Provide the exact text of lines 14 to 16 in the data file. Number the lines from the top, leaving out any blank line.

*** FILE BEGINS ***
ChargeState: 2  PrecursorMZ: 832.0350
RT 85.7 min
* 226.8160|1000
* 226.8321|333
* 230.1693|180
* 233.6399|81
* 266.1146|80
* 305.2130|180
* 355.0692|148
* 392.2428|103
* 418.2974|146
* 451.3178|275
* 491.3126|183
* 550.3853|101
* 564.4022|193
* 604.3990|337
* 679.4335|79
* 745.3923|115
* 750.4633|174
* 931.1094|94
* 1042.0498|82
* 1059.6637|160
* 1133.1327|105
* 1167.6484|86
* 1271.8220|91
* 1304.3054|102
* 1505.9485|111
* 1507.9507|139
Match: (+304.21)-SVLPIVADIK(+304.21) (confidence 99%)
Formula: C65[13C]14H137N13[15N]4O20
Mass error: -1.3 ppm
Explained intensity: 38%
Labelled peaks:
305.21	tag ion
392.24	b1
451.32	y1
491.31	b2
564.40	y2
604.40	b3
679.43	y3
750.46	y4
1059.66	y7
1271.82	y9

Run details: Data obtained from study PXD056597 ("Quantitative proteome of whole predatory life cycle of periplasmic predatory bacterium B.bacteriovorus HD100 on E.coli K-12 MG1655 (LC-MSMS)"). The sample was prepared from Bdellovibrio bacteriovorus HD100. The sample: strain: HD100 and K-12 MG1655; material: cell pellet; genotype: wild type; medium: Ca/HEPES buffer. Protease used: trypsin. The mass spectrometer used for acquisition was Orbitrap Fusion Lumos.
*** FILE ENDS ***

* 550.3853|101
* 564.4022|193
* 604.3990|337